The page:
Monday, June 25, 2007

Burgeoning Biotech

Burgeoning Biotech
Novartis Takes Notice Of Local Facility Under New Leader
By Shelly Meron/Business Writer

Novartis Vaccines and Diagnostics, Inc. Site Head Robert Carter hopes to attract young, bright employees to join the growing company. (Rick Roach/The Reporter)

Since taking the helm at Novartis' Vacaville facility almost a year ago, Rob Carter has been working hard to expand the company's manufacturing facility, and prove to higher-ups that the Vacaville site is worth their attention.

"I think they recognized potential but needed to verify that we could expand, and how we would do it," said Carter, the local biotech facility's site head.

So far, he's been successful.

It wasn't long after joining the company that Carter's site was selected by Novartis to work on four new pharmaceutical products - two that deal with hospital infections, one to treat multiple sclerosis, and another to treat pneumonia. The company is also planning to hire about 50 additional employees for the site, and plans to invest about $70 million in manufacturing equipment and facilities.

"I think he's convinced Novartis that Vacaville is a good place to do manufacturing for Novartis," said Mike Ammann, president of the Solano Economic Development Corporation.

The site used to house the biotech company Chiron, which Novartis Vaccines and Diagnostics, Inc. bought in the spring of 2006, and no one was quite sure what the new owners had in mind for the facility.

"When they purchased Chiron, we were worried they would sell off all the assets and only do manufacturing in Emeryville," Ammann said.

Carter, who was hired by Novartis a few months after the sale, felt it was important to expand on - not slow down - what Chiron had done at the Vacaville site.

"The products introduced here (under Chiron) never really took off," he explained. "The facility was underutilized."

To get the site recognized, Carter kicked production into high gear. He talked about Novartis' decision last winter to produce hospital infection products at the Vacaville facility, and how his crew was able to crank out the first test run of the product within 90 days.

"We showed Novartis we are ready and able," he said. "We're getting taken very seriously by the Swiss," referring to the Switzerland-based Novartis.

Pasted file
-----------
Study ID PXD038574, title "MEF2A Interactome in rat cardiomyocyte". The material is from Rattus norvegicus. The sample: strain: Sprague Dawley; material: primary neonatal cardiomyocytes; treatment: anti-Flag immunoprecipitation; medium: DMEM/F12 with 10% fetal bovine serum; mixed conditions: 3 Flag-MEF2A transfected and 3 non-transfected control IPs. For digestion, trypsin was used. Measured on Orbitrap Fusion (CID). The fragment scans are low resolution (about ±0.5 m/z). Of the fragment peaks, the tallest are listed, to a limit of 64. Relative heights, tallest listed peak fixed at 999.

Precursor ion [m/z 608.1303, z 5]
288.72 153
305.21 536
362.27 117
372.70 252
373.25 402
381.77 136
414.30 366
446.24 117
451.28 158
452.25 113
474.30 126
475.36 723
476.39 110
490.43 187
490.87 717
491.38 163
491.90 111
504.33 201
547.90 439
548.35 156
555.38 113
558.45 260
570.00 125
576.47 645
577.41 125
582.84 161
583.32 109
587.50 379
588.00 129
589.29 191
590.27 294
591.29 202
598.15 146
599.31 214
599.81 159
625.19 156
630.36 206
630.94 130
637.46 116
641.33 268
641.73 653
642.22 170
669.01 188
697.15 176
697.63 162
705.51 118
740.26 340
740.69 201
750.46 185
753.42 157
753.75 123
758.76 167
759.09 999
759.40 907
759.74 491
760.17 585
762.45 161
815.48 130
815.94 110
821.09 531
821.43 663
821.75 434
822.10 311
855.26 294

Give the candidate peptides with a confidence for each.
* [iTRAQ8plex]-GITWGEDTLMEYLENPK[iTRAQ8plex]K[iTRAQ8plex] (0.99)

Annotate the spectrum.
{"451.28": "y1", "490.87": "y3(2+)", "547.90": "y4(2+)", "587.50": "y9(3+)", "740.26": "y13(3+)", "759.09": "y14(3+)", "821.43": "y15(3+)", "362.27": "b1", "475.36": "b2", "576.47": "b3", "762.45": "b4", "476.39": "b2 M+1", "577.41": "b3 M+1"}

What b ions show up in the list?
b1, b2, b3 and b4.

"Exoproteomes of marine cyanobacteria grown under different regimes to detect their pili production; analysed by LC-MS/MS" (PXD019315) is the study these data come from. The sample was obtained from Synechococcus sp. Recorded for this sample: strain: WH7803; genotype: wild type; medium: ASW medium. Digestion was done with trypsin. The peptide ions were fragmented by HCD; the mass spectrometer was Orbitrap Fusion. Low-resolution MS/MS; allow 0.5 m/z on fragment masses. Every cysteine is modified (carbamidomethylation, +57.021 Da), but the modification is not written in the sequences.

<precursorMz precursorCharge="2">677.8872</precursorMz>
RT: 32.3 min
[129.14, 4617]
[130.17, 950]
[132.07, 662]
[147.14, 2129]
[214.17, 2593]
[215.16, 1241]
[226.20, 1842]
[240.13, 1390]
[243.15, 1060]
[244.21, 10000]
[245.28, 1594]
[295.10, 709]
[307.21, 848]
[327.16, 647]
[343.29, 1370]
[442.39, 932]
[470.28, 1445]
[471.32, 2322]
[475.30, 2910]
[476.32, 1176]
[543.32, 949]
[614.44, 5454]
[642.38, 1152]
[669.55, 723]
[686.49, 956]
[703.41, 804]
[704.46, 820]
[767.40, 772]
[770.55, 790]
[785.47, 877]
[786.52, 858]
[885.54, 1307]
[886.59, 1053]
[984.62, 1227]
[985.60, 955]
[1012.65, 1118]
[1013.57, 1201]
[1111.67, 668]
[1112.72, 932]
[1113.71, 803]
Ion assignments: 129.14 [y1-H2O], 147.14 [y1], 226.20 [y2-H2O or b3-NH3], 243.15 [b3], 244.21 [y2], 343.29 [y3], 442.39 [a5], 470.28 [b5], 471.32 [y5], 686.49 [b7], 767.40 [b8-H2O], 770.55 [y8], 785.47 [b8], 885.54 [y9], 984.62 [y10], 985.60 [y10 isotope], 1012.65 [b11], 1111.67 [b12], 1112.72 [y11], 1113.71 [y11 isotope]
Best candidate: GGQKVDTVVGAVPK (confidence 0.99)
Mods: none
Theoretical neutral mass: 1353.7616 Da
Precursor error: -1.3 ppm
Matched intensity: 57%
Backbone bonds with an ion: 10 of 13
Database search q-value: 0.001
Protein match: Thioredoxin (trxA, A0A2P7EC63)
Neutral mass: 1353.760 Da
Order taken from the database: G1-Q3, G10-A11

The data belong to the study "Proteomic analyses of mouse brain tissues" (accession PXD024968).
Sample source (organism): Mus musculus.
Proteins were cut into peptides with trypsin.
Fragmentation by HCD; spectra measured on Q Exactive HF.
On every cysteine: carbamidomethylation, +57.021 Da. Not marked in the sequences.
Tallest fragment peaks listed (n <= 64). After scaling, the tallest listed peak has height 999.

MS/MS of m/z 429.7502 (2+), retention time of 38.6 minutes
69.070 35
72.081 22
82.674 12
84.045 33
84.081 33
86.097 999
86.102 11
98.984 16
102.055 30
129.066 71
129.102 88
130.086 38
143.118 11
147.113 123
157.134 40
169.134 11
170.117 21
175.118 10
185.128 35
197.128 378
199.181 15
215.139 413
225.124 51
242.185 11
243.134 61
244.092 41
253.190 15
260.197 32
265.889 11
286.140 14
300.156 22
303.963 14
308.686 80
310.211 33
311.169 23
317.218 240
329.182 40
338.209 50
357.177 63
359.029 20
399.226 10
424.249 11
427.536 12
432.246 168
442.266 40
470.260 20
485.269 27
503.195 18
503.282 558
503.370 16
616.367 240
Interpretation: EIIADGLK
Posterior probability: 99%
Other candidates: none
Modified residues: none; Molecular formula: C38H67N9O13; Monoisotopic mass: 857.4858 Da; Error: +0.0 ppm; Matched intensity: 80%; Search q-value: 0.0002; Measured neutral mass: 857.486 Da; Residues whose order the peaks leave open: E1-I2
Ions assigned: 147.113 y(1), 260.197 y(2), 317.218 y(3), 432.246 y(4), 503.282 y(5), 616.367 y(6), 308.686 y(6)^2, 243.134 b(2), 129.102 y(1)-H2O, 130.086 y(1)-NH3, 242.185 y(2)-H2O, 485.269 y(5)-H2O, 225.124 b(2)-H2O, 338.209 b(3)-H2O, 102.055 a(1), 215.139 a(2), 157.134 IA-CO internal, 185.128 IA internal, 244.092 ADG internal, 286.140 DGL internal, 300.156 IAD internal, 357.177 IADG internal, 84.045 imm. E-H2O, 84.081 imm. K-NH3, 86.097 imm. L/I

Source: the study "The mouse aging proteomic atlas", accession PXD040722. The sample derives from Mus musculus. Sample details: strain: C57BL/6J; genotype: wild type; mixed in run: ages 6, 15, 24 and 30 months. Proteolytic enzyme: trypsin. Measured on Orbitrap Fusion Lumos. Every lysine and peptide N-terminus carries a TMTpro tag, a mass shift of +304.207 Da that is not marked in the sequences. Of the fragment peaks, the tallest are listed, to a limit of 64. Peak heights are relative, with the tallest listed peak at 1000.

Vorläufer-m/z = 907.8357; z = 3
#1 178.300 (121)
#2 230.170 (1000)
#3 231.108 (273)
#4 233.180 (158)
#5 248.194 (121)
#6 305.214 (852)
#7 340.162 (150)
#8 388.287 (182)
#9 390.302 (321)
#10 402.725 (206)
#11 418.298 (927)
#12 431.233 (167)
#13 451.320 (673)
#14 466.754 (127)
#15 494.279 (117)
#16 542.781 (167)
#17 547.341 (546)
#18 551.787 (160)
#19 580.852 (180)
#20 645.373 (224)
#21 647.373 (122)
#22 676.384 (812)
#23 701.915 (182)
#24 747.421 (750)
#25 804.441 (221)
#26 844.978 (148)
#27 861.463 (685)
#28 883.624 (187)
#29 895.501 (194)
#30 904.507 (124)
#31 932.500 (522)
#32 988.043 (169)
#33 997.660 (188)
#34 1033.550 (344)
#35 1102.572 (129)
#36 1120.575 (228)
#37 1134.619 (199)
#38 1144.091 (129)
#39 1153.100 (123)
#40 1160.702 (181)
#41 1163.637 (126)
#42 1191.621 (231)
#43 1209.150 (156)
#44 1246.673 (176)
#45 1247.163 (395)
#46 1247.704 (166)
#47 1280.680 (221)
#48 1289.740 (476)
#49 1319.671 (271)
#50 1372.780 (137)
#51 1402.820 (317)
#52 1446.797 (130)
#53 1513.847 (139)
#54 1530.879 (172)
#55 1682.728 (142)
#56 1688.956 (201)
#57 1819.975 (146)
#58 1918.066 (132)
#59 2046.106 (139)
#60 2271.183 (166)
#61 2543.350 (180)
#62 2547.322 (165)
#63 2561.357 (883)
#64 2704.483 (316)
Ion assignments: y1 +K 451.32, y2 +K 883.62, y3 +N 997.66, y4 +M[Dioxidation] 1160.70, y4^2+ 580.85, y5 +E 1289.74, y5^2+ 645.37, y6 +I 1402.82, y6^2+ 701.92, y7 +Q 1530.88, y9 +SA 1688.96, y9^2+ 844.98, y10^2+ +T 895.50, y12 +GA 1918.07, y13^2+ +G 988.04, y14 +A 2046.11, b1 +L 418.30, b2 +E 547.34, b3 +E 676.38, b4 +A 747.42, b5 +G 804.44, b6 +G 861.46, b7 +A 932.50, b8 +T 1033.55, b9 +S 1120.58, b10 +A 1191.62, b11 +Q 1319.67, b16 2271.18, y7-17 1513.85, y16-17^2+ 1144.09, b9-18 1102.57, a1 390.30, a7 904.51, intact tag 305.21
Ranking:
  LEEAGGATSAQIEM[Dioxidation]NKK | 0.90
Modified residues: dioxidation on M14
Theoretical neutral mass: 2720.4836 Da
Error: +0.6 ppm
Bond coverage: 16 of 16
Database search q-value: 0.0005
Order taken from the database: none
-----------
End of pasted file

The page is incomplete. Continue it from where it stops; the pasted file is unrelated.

He gives plenty of credit to officials from the city of Vacaville, who he said have been helpful partners in keeping the facility moving forward.

City officials, who are hoping to grow the biotech industry in Vacaville, are eager to keep Novartis in town. Mike Palombo, economic development manager for the city, said he and his colleagues were working with Carter to "help them remain competitive, not just within the industry as a whole but within the company itself," where different facilities compete to make products.

Carter's enthusiasm about what may be in store for the Vacaville site is evident.

"Here's a site that's been bought by a big company with a rich pipeline, who is going to invest in that pipeline," he said, referring to the company's production. "If you combine four or five products here, it will be a serious site in the next few years. We're bringing a new lease on life to this site."

He is also excited about working for Novartis, and is quick to list off the company's humanitarian efforts in fighting malaria, and its commitment to the local community.

"Novartis is a really great company," he said. "It produces products that help people all over the world. If we can make a product that makes hospital infections go away - that's fun to be part of."

The growth of the Vacaville site has been conducted within sight of Novartis' two biotech neighbors - Alza Corp. and Genentech, which Carter described as "the big player in town."

Carter - who spent 20 years with Baxter Healthcare - is careful when talking about these companies, calling them "fabulous neighbors." When asked if he feels Novartis is overshadowed by the giant next door, Carter said he'd rather spend his time thinking about what his company is doing.

"The best thing we can do is focus on our own work," he said.

All that work in the coming years will likely be watched and admired by the Swiss from afar.

"They absolutely want this site to be successful," Carter said.

Shelly Meron can be reached at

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